But, as a Yes fan, from the 70’s, what do I know about lyrics? Focus on the music, I say! Instrumentally, this band is top notch. “Do It All Again” is a signature bombastic theme from Morse that he does so well in all his different guises. Eric Gillette displays guitar mastery here and throughout, and actually deserves an honourable mention for vocals. The accusations of samey-samey are bound to surface, but for me their musical prowess and ability to make complex look simple continues to be jaw-dropping. “Bird On A Wire”, for example, features some superb instrumental sections. We’ve seen them cover as well, so unsurprisingly we get the West Coast-ish “Your Place In The Sun” or the funky re-imagining of Simon & Garfunkel’s “Bridge Over Troubled Water” (a la Yes’ America) going all prog de- and re-construction. For variety we can hear the commercial, synth-driven “Another Story To Tell,” the gorgeous beginning and Floydian smoothness of “The Way It Had To Be”, the clever, brief acoustic “Emergence” (anything Howe can do…..) that segues into delightful CSN/America vocal stylings of the power ballad, “Not Afraid Pt. 1.”

Danger may only have two tracks, but both are over nineteen minutes long. I’ll summarise….. “Not Alone Pt. 2” may have little connection to Part 1 but has the most explicit spiritual content about love and destiny: “Come find love that has no borders/the gathering Son, you will be His bride.” Musically dark and light, it’s a powerful, genre busting piece of work, a true journey. “Beyond The Years” is instrumentally rich, reflective and ethereal at times, a recollection perhaps. This band can quite simply digress from and divert between their kind of medieval, folk, 70’s, prog, acoustic, classical, rock-out – you name it. It can transcend time signatures with ease. There’s a sugar-coated dexterous energy. They epitomise ‘tight’. They display multiple talents and push their expertise in diverse and different directions. It all ties and blends into a humungous whole. This is a solid, flamboyant band whose members know their place, are able to step up when required, and make their experience count, becoming much more valuable as a single unit rather than just trying to count the sum of their considerable individual parts.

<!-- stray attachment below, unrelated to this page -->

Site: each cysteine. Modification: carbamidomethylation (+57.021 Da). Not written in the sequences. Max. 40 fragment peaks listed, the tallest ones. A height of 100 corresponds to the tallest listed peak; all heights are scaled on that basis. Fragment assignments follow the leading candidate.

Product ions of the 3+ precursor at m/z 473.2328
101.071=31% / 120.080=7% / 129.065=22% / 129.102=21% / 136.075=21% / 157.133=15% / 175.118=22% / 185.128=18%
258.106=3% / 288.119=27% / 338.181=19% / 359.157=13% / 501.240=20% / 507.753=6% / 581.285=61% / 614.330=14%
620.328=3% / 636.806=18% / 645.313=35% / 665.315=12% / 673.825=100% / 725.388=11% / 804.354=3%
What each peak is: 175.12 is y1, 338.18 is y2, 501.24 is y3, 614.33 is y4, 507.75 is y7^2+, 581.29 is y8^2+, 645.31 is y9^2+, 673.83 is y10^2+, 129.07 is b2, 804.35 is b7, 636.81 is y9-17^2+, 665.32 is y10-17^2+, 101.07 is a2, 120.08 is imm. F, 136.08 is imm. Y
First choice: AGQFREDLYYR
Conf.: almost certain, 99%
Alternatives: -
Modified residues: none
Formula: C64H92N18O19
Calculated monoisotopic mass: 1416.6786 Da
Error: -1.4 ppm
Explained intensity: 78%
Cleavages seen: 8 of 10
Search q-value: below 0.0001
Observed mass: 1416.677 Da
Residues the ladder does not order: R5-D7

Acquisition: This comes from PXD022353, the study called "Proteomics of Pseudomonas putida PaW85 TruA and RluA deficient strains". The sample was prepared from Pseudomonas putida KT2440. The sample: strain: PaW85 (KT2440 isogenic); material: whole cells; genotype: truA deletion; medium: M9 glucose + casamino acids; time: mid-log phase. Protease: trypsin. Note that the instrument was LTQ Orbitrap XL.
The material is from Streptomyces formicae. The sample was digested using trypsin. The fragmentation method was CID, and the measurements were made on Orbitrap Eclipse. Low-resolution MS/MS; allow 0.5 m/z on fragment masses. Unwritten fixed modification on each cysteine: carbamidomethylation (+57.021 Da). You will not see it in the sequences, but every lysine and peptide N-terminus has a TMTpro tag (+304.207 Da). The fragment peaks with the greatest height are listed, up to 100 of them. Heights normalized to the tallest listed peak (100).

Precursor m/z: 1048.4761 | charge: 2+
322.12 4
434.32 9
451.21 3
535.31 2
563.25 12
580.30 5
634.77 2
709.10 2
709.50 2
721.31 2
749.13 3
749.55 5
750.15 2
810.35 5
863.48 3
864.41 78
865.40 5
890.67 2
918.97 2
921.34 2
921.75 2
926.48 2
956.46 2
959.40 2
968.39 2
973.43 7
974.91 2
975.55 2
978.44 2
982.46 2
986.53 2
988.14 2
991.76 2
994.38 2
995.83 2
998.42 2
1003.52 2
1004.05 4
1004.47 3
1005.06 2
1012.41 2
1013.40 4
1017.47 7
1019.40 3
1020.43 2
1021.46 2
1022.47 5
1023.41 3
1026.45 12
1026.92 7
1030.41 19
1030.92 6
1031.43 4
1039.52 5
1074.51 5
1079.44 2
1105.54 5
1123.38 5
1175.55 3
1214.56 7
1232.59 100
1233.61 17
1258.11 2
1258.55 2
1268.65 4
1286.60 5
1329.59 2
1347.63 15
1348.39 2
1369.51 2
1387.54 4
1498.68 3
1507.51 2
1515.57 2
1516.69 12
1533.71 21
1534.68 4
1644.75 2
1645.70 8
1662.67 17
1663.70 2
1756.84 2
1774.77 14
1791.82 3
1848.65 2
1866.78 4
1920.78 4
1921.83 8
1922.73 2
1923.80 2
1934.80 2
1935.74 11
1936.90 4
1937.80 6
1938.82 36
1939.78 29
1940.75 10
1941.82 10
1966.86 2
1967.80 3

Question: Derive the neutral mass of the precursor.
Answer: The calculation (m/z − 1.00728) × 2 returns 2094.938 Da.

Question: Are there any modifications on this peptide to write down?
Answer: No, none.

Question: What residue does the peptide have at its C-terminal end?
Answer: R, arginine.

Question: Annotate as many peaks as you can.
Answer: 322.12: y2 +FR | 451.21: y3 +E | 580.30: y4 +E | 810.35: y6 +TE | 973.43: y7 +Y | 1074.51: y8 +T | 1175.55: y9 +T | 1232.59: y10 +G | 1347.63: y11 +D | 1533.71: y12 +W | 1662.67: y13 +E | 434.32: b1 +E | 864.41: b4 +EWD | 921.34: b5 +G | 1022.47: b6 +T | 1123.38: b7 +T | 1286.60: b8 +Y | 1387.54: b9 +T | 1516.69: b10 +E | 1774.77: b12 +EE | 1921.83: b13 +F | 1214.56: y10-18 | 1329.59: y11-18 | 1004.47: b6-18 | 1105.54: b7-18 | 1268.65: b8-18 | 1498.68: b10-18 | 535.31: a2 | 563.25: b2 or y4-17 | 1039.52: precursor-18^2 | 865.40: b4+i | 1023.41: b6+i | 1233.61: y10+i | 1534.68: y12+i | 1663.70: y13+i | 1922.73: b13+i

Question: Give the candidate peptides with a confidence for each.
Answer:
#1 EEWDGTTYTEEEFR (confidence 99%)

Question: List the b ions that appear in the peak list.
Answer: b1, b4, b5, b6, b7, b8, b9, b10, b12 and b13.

I imagine I may be innocently in danger of splitting opinion here (see what I did there?) but for me, the band have reinforced their group ethos and minimised the perceived star quality of some members as much as they can. Their instrumental strengths continue to astound, pushing on from the familiar and expected. Their group songwriting strengths shine. Do they deliver? I think so. Will people still think it is Neil Morse solo. Probably. Shame it’s too late for a name change to reinforce the band concept.


  1. Do It All Again (08:55)
  2. Bird On A Wire (07:22)
  3. Your Place In The Sun (04:12)
  4. Another Story To Tell (04:50)
  5. The Way It Had To Be (07:14)
  6. Emergence (03:12)
  7. Not Afraid Pt 1 (04:53)
  8. Bridge Over Troubled Water (08:08)
  9. Not Afraid Pt 2 (19:32)
  10. Beyond The Years (31:22)

Bonus DVD:

  1. The Making of Innocence & Danger(1:00:33)
  2. Bill Hubauer Studio Tour (05:00)
  3. Randy George Studio Tour (04:14)
  4. Eric Gillette Studio Tour (05:06)


Neal Morse: Vocals, Guitar and Keyboards
Mike Portnoy: Drums
Randy George: Bass
Eric Gillette: Guitar and Vocals
Bill Hubauer: Keyboards and Vocals

Band Links